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Military Holidays: The History Behind Them and When They’re Celebrated

By - Posted on May 27, 2021

America has almost as many military holidays as there are starts on Old Glory.

There are 12 months on the calendar, and with the exception of January, every single one of them features a military holiday. From Memorial Day in the month of May to Veterans Day in the month of November, military holidays are scheduled throughout the year, including during the weeks leading up to Christmas, with National Pearl Harbor Remembrance Day and the National Guard's birthday.

Everyone knows that Memorial Day falls on the last Monday in May and Veterans Day is always on November 11. But do you know when the others are held in 2021? Or that holidays like Day of the Deployed and Gold Star Mother's Day exist?

Once you're finished reading this article, you'll not only know when these military holidays are celebrated, but how they got started and how you and your loved ones can celebrate them when the time comes.

What are all the military holidays and when do they occur in 2021?

Starting in early February and culminating in mid-December, military holidays are sprinkled throughout the year. Several have already passed, but here's when each of them are, or were:

February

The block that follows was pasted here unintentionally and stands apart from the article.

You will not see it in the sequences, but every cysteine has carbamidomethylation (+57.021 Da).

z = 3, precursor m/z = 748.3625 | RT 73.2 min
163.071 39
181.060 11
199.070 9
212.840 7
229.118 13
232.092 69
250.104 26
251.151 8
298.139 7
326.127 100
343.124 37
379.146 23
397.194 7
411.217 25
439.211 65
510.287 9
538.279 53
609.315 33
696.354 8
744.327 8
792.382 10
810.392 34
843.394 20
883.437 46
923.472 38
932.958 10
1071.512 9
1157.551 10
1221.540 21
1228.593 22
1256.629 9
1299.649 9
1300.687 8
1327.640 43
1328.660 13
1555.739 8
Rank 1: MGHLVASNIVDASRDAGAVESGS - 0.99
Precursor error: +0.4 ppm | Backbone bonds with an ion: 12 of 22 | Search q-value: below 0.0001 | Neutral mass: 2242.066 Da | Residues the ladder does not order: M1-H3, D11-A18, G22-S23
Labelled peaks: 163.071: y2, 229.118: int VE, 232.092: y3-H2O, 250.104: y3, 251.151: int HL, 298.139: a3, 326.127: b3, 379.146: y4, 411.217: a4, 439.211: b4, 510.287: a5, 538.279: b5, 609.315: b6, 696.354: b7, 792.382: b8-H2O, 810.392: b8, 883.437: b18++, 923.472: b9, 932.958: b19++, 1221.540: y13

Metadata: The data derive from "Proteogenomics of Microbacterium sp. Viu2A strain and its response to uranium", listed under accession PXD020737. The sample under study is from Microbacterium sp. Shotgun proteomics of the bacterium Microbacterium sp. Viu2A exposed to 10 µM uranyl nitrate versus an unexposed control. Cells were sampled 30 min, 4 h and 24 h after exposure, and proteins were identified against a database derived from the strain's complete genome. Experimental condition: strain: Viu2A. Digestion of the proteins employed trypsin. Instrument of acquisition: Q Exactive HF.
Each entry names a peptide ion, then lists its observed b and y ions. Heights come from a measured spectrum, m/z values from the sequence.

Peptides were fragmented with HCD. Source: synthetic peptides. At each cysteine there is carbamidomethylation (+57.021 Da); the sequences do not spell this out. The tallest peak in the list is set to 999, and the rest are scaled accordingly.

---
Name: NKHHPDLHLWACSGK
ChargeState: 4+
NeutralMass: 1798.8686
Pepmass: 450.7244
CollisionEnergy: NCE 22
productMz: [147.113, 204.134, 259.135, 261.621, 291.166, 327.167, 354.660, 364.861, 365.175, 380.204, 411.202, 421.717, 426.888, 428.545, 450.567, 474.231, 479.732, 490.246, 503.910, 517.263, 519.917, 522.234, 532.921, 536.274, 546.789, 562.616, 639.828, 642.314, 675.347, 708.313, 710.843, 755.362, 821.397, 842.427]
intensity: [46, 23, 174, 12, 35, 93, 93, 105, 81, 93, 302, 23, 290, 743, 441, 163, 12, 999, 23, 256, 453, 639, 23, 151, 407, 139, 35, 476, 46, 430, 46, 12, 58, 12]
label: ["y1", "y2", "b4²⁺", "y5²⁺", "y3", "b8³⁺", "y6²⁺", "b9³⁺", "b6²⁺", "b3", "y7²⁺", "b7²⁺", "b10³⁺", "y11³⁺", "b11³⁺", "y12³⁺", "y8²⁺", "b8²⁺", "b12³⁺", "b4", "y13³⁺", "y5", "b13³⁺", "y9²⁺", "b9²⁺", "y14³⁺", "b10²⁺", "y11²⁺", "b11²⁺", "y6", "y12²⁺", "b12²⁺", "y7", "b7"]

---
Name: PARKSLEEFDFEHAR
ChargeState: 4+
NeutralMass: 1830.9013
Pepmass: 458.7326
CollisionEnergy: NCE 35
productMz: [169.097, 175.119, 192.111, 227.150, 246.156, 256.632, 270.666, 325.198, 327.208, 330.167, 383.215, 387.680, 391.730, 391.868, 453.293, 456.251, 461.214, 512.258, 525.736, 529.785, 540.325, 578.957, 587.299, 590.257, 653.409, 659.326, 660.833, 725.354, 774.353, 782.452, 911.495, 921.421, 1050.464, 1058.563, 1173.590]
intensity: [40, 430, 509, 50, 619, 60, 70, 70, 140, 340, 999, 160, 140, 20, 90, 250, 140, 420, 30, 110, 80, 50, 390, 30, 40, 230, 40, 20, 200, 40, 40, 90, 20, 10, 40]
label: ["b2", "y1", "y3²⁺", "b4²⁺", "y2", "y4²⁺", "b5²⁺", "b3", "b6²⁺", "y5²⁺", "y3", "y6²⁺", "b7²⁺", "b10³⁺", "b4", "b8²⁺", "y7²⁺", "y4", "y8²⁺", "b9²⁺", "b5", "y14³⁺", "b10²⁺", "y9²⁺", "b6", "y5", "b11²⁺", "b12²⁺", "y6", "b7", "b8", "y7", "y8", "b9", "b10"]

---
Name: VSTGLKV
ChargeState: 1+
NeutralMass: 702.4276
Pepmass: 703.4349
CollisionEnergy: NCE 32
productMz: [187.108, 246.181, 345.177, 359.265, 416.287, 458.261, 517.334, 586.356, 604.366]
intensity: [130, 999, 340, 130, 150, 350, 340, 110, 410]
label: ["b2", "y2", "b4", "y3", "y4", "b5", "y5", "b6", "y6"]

3: Four Chaplains Day
4: USO Birthday
15: Presidents' Day
19: Coast Guard Reserve Birthday

March
3: Navy Reserve Birthday
4: Hug a GI Day
5: Seabee Birthday
13: K9 Veterans' Day
15: American Legion Birthday
25: Medal of Honor Day
29: National Vietnam Veterans' Day

April
5: Gold Star Spouses Day
9: National Former POW Recognition Day
14: Air Force Reserve Birthday

May – Military Appreciation Month
1: Silver Star Banner Day, Loyalty Day
7: Military Spouse Appreciation Day
8: Victory in Europe Day
13: Children of the Fallen Patriots Day
22: Armed Forces Day
31: Memorial Day

June
6: D-Day
12: Women Veterans Day
14: Army Birthday
23: Coast Guard Auxiliary Birthday

July
4: Independence Day
27: National Korean War Veterans Armistice Day
29: Army Chaplain Corps Anniversary

August
1: Air Force Day
4: Coast Guard Day
7: Purple Heart Day
16: National Airborne Day
29: Marine Corps Reserve Birthday

September
2: Victory Over Japan Day
17: National POW/MIA Recognition Day
18: Air Force Birthday, Air National Guard Birthday
26: Gold Star Mother's Day

October
13: U.S. Navy Birthday
26: Day of the Deployed
27: Navy Day

November
10: U.S. Marine Corps Birthday
11: Veterans' Day, Armistice Day

December
1: Civil Air Patrol Birthday